Why is being on a business podcast effective?
People buy from people. Podcasts give you a platform to share your story in your own voice with a highly targeted audience. That audience already knows, likes, and trusts the host who invited you, giving you a little free credibility from the start. It’s the same as if you appeared on a radio or TV show except that the podcast resides online where you can break it into multiple pieces of content for your followers, and it can stay there in perpetuity.
What business podcasts should you listen to?
Listen in on some of the best business podcast shows before you get started so you can hear how the guests sound, figure out what you like and want to emulate, and get the feel of the interplay between guests and hosts. Some top shows include HBR IdeaCast, The Side Hustle Show, and How I Built This.
How to Get Invited Onto Top Industry Podcasts
So we’ve convinced you to give podcasting a try to gain free exposure for your business. How do you get on the right shows? You can either work with an agency that will help you craft a message, do interview prep, identify your best shows, and pitch you to the hosts; or you can do it all yourself. Have the money? Hire a team to do it for you. If you need to DIY it, though, here’s how:
Have a professional website with a media page.
Hosts need to be able to find you, and your business website won’t do that. You need a personal website with a high-quality photo, a well-written bio, and some testimonials from satisfied clients. Your site also needs a media page, which includes any relevant press releases, video and audio samples, and graphics and photos. Make sure your branding is consistent across your site as well as on your linked social media pages.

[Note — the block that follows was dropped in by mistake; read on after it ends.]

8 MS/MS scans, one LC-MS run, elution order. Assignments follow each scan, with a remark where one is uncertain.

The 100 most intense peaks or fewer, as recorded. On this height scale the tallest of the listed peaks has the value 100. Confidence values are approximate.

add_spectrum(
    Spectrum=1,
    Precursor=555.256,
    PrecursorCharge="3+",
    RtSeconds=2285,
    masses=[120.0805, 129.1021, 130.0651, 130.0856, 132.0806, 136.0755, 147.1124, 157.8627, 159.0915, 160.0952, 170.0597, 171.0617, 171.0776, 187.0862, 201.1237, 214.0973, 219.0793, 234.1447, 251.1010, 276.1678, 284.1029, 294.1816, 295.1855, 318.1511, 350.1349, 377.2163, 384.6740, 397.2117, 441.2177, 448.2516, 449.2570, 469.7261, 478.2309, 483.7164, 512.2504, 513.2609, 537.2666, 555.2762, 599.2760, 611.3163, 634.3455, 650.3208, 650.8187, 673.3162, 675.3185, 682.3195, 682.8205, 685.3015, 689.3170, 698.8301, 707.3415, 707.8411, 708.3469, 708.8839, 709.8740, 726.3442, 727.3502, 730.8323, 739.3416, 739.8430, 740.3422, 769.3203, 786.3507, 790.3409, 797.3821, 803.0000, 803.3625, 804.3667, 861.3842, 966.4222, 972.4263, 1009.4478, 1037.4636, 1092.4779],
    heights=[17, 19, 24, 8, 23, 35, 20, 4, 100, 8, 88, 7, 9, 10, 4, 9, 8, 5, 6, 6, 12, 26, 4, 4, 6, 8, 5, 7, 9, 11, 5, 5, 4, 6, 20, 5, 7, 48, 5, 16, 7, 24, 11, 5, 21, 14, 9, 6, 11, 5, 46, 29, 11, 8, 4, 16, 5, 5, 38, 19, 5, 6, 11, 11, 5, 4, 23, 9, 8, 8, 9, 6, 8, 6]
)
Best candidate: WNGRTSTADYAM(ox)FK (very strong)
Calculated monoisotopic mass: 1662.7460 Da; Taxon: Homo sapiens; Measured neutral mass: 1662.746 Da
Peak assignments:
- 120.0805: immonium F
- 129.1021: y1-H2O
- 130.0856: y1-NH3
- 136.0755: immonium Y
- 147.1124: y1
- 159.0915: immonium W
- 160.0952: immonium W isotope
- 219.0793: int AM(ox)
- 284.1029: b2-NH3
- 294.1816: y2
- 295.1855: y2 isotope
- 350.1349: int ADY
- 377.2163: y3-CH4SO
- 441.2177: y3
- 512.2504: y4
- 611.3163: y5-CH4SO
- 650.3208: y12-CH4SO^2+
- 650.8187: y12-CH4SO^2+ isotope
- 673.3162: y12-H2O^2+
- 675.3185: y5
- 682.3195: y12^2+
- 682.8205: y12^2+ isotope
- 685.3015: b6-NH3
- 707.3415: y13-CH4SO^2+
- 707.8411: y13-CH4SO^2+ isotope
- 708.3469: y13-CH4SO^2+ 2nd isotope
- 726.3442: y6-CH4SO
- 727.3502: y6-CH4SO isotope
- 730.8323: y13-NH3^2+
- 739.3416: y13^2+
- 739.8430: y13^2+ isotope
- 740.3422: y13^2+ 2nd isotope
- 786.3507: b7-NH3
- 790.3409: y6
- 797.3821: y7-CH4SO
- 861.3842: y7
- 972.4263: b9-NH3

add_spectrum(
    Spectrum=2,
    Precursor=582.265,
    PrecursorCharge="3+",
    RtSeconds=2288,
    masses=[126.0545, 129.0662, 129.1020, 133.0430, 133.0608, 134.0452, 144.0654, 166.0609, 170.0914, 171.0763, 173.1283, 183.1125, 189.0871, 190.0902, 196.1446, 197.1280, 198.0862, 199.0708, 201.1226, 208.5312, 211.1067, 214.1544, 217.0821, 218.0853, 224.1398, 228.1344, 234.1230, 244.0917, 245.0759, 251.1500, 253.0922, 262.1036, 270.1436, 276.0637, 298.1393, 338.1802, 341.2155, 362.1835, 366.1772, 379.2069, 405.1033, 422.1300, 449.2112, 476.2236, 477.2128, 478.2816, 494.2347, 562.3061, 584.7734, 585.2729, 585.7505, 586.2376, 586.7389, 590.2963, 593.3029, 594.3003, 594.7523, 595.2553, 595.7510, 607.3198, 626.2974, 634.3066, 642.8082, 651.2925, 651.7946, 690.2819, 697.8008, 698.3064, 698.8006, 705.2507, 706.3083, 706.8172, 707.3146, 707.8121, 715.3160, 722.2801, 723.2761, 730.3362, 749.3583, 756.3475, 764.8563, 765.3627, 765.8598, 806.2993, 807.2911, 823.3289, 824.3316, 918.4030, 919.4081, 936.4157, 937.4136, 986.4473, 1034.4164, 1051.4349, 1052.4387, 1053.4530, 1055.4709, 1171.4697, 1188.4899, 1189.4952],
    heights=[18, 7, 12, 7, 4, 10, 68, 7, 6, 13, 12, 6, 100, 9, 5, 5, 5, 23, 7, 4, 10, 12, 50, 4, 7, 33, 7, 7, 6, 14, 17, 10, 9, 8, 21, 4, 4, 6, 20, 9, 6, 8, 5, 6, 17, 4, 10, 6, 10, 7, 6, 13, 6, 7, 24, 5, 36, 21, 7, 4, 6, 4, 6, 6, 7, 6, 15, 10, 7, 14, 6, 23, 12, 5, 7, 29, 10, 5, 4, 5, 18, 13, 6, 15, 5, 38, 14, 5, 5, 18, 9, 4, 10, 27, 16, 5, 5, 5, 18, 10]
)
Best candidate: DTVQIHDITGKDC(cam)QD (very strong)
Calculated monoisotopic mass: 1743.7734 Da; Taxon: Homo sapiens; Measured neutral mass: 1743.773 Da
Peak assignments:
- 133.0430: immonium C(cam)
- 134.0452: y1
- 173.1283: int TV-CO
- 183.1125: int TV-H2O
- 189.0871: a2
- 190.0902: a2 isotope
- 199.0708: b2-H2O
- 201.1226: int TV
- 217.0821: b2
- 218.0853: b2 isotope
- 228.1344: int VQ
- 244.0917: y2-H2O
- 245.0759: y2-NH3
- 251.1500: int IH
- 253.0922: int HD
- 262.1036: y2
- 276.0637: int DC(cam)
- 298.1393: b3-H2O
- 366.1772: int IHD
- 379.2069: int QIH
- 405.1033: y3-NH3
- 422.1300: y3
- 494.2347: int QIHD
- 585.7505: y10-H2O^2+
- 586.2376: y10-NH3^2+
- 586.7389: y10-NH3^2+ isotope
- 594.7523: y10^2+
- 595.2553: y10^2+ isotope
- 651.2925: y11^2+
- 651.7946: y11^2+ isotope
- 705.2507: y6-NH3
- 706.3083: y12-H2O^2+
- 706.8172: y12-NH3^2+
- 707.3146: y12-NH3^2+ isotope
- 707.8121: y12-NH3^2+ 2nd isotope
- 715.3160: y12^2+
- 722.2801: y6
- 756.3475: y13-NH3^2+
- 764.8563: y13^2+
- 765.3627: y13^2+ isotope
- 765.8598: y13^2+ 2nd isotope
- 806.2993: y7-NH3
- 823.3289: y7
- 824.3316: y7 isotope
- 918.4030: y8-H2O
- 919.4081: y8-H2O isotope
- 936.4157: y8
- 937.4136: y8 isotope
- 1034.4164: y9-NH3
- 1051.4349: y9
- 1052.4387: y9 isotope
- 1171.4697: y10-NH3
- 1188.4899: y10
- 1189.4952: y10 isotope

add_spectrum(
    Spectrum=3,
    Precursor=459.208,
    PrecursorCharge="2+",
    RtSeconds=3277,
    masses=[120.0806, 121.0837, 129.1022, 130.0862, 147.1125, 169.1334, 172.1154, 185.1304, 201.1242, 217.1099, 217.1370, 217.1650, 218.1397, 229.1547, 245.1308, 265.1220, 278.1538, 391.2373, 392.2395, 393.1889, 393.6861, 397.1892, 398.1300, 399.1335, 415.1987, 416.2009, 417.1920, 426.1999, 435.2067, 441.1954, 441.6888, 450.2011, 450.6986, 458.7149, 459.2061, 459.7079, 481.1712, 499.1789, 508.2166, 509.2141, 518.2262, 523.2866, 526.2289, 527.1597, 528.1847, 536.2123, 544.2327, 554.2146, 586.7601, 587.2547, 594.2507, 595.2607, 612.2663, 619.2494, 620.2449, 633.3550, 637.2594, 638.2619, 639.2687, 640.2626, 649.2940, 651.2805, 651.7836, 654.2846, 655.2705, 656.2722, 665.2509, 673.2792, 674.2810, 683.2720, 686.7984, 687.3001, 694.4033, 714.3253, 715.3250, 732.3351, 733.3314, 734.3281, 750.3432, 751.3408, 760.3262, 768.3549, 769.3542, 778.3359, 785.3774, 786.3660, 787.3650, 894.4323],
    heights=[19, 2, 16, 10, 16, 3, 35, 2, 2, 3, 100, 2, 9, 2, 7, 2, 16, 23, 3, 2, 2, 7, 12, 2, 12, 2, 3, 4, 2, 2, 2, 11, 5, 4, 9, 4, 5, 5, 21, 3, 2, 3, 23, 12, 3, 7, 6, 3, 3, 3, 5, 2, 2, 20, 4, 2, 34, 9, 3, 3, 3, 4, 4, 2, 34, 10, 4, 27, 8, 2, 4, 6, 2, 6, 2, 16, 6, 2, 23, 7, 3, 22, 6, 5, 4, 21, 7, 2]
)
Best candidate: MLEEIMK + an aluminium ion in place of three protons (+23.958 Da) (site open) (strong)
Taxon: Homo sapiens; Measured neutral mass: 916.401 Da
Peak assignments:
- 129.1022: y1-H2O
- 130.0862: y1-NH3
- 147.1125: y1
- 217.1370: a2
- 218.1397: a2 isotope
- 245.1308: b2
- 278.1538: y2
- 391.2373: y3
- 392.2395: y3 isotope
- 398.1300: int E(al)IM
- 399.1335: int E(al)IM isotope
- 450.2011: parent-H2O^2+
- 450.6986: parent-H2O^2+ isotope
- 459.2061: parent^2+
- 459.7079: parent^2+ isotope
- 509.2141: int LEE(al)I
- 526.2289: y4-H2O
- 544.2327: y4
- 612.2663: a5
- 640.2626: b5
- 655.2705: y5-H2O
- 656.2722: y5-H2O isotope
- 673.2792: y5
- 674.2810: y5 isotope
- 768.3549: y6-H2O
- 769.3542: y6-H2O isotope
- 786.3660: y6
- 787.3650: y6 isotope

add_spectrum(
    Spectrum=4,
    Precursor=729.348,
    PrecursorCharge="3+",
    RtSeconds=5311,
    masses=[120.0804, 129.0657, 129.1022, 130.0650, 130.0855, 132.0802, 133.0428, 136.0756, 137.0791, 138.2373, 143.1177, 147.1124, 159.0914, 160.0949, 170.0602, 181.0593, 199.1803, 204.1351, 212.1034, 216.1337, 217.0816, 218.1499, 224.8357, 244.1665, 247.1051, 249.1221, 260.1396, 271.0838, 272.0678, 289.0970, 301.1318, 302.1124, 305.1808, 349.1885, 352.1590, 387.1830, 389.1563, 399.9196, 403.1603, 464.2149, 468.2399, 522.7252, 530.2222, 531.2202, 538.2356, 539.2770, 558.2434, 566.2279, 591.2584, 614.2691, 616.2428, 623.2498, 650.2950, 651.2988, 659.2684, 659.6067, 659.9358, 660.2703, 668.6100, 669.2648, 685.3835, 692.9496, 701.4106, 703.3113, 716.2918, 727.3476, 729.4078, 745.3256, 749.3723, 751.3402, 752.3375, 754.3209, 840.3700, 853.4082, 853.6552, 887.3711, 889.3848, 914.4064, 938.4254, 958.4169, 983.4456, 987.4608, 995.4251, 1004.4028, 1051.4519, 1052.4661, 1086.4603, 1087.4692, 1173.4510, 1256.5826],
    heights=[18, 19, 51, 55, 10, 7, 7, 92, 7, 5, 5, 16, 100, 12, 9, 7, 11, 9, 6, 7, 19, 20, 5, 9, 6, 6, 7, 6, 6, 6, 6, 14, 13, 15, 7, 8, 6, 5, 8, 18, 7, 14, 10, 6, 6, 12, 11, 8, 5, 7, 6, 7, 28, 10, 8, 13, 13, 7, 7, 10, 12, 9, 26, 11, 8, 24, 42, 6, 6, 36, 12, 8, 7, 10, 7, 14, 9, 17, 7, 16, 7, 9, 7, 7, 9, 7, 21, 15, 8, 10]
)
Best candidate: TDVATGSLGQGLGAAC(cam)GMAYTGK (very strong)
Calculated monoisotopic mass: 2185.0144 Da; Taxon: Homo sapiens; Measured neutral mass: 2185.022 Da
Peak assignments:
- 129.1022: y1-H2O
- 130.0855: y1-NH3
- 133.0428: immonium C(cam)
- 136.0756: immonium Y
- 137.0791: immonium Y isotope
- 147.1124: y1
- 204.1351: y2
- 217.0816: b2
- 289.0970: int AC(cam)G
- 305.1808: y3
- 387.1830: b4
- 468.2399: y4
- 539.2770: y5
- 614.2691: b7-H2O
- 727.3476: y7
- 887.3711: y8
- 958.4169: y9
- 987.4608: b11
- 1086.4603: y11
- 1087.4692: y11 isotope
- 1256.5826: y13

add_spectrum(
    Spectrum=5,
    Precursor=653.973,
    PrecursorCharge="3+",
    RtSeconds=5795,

Identify your target podcast list. (Hint: start small; work up.)
Sure you might be hoping that Noah Kagan will invite to be a guest on his top-rated podcast for entrepreneurs, but he’s as unlikely to ask as you are to be a great guest for him on your first try anyway. Start small and work up. Search LinkedIn for podcast hosts you can reach out to, or use a podcast search tool such as Charitable to discover shows that could be a great fit. Create a list of your top targets and approach them.
Reach out with an elevator pitch email.
While you’ll want to personalize your email to each host, you can create a basic elevator pitch template. Tell your story in brief, be specific, and include social proof. Top hosts may get lots of pitches so you want to make sure yours is clear. The more work you do for the host in advance, the more likely the host is to want you. Don’t forget to include case studies, testimonials, videos, or blog posts that can bolster your case so the host trusts you to deliver what you say you can provide.
Leverage each appearance.
Podcast hosts go to podcasting conferences. They connect on social media. They appear on each other’s shows. If you’re good, they’ll share your name with their friends. Also, if you’re on a well-known show, mention that in your next pitch email to other podcast hosts.
How to Be a Great Podcast Guest
Getting on a show is half the battle. You have to be good once you’re on there in order to get the results you need.
Say something original and actionable.
What you say needs to add value to your host and your audience. Is your message clear? Inspirational? Informative? If you plan to say something that a listener could learn in a quick Google search, don’t say it. Instead, develop a unique personal story, craft creative phrases that will stick with your audience once the show’s over, and make sure the content you share is not a rehash of what everyone else on this show has already said.
You may even want to work with a company to help you do original research before you get started on the podcast circuit. Do whatever you need to do to keep from being a carbon copy of the last 12 guests the show featured.
Optimize your audio.